Last month, Improbable added itself to the list of high-profile companies exploring the metaverse with a media briefing in which CEO Herman Narula resorted to some flowery language.
"I think the metaverse is a return home," Narula said. "It's a return back to a world of useful and powerful ideas that guide us and grow us and inspire us. It's a return to the warmth of what human beings can bring to the world, and somewhat away from the consumerism and mechanism and focus on production that has dominated a lot of technological evolution of the last 100 years."
I did my level best to cover it fairly in our standard news write-up, and then had a bit more fun with it in a pointed installment of This Week in Business, the site's regular editorialized recap of the week's events.
Improbable saw that column and within hours had reached out hoping to set up a discussion with Narula about the metaverse, which we agreed to. It seemed the least we could do seeing as how we had implied he was selling snake oil with his metaverse pitch.
When we talk, Narula is gracious about the This Week in Business column, conceding that some of his comments from the briefing "sounded like a commercial for a really nice toothpaste or something."
He also pointed to the column as evidence that there have been "problems in communication and specificity" around the metaverse, so in the interest of addressing that, we ask Narula what the metaverse will actually be.
He begins his answer by talking about why people play games and bringing up self-determination theory. He says generally speaking, when people do things out of intrinsic motivations, there are three main drivers: they enjoy the feeling of competence, they enjoy self-expression, or they enjoy having meaningful interactions with other people.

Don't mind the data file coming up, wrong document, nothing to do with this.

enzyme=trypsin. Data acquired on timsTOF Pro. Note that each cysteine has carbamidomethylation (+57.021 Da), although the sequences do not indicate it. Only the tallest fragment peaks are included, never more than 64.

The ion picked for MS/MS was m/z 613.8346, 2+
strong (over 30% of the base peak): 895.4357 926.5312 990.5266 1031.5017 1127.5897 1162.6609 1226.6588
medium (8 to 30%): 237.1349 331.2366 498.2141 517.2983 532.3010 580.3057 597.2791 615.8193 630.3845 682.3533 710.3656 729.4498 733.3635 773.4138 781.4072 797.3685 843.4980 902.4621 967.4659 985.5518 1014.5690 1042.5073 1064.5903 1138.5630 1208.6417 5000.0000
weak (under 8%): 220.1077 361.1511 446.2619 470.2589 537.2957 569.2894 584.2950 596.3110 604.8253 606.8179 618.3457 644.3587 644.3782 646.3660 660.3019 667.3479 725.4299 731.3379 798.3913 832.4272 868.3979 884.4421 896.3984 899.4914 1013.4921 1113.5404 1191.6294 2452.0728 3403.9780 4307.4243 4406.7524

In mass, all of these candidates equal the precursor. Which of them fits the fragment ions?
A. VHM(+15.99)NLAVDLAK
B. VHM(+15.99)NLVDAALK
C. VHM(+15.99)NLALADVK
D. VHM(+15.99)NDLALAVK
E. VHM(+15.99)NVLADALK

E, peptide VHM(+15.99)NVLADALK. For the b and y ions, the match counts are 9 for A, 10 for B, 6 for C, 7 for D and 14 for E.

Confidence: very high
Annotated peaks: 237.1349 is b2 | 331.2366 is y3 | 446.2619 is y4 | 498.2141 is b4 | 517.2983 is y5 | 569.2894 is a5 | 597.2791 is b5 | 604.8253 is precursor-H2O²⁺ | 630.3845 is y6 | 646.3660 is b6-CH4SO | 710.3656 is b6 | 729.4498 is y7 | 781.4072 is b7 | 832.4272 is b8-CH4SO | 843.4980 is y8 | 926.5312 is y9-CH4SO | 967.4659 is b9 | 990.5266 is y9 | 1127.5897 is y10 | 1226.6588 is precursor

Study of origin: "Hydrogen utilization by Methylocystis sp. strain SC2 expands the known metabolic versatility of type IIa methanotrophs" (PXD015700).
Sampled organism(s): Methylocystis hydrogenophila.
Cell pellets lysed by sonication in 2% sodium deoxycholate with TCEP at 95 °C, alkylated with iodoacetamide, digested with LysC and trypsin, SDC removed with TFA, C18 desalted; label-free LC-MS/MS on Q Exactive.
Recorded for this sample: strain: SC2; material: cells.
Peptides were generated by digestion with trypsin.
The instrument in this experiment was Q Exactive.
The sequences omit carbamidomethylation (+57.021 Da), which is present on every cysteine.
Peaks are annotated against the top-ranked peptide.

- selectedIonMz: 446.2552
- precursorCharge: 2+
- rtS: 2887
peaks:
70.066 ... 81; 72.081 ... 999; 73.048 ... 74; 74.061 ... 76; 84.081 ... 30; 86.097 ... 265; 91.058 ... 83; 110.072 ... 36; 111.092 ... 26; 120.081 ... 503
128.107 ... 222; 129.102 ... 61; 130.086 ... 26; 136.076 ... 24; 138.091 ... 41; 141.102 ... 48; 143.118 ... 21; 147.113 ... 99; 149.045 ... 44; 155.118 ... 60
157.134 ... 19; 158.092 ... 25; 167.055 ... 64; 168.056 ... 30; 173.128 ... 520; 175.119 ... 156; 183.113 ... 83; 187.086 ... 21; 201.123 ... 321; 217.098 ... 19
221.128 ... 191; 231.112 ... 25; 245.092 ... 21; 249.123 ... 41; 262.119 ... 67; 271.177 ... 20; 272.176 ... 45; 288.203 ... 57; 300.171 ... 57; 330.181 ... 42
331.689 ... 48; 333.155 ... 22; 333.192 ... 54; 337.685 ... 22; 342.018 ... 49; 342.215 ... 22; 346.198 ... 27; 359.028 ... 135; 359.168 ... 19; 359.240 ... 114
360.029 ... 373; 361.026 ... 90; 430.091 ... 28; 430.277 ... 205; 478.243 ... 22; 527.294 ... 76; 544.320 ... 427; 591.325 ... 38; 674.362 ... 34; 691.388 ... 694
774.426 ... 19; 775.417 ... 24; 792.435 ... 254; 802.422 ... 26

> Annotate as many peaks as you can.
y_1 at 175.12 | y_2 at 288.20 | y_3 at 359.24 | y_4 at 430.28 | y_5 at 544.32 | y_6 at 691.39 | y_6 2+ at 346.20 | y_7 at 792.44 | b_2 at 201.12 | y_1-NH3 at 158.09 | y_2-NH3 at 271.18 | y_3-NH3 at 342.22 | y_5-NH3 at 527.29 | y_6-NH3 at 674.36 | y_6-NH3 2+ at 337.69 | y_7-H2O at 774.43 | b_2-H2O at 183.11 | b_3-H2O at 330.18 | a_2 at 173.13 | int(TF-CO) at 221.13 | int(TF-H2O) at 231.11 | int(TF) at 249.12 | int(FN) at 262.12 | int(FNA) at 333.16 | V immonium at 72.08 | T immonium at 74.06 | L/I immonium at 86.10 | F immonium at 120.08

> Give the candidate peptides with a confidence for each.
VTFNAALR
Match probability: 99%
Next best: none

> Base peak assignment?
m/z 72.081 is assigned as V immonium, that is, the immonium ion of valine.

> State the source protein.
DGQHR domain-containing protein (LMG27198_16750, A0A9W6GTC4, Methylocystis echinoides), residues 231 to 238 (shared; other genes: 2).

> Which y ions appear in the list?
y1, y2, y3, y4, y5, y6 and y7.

"Let's go with the thesis that the reason people play games is not precisely entertainment, it's actually the fulfillment of those motivations," Narula says. "And the better games get at fulfilling those motivations, the more engaging they become. And the good news is we know that the more those motivations are fulfilled, the better the psychological health and outcomes for people."
"To me, the metaverse in the beginning is about trying to create ever more fulfilling experiences, and my version of it would say it's not only about what we typically associate with games"
Narula says if those motivations aren't fulfilled -- for example, if people feel they have bad, monotonous jobs or are socially isolated from other people -- then they're likely to have worse mental health outcomes.
"To me, the metaverse in the beginning is about trying to create ever more fulfilling experiences," Narula says. "And my version of it would say it's not only about what we typically associate with games."
Narula says that could mean an environment not about fulfilling the goals of a game but about socializing, mentioning games like Fortnite where players create things, hang out with people or attend concerts as an example.